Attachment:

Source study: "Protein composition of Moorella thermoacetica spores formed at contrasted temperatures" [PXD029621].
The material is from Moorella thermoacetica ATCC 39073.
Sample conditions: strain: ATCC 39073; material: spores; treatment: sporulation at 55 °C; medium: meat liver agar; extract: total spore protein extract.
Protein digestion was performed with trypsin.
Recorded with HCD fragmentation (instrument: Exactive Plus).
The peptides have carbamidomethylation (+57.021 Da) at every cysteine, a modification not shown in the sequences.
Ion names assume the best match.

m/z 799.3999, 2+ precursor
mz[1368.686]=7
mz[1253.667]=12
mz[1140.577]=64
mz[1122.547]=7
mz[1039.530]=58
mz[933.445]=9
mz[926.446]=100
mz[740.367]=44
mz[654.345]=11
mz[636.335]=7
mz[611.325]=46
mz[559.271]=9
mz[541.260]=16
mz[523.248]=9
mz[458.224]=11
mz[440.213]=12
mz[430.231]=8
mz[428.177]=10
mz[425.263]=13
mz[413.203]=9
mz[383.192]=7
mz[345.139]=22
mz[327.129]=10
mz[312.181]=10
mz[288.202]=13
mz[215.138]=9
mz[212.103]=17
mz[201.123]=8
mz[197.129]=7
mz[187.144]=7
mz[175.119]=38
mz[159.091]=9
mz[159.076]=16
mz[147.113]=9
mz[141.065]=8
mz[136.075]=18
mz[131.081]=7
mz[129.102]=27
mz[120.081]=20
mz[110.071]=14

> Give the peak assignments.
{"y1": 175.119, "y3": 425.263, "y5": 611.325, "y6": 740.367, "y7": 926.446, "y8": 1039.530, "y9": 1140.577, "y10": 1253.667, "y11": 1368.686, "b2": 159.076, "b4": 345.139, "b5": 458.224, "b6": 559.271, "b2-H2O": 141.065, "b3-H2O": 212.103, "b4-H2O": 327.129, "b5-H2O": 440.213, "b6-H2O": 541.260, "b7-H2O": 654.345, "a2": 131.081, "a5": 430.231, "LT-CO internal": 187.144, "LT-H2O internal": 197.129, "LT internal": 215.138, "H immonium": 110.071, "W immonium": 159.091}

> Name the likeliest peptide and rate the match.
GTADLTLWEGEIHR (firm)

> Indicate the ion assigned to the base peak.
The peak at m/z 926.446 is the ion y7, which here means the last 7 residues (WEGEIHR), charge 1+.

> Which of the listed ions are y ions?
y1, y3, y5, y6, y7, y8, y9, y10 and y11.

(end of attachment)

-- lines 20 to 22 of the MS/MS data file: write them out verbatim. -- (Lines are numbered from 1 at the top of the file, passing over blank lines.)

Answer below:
mz[559.271]=9
mz[541.260]=16
mz[523.248]=9